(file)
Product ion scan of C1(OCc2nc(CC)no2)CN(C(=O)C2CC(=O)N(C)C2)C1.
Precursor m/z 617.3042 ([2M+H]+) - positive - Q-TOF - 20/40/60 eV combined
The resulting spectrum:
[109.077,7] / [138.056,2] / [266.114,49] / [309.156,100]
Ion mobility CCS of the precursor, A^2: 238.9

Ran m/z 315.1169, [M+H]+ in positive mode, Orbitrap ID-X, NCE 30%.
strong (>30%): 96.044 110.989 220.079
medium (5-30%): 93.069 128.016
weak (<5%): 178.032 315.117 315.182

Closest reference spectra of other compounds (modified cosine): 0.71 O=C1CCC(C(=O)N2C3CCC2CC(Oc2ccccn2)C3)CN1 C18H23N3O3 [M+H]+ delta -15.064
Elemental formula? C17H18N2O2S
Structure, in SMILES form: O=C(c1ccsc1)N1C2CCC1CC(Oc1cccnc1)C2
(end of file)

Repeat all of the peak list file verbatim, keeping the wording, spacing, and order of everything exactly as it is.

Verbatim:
Product ion scan of C1(OCc2nc(CC)no2)CN(C(=O)C2CC(=O)N(C)C2)C1.
Precursor m/z 617.3042 ([2M+H]+) - positive - Q-TOF - 20/40/60 eV combined
The resulting spectrum:
[109.077,7] / [138.056,2] / [266.114,49] / [309.156,100]
Ion mobility CCS of the precursor, A^2: 238.9

Ran m/z 315.1169, [M+H]+ in positive mode, Orbitrap ID-X, NCE 30%.
strong (>30%): 96.044 110.989 220.079
medium (5-30%): 93.069 128.016
weak (<5%): 178.032 315.117 315.182

Closest reference spectra of other compounds (modified cosine): 0.71 O=C1CCC(C(=O)N2C3CCC2CC(Oc2ccccn2)C3)CN1 C18H23N3O3 [M+H]+ delta -15.064
Elemental formula? C17H18N2O2S
Structure, in SMILES form: O=C(c1ccsc1)N1C2CCC1CC(Oc1cccnc1)C2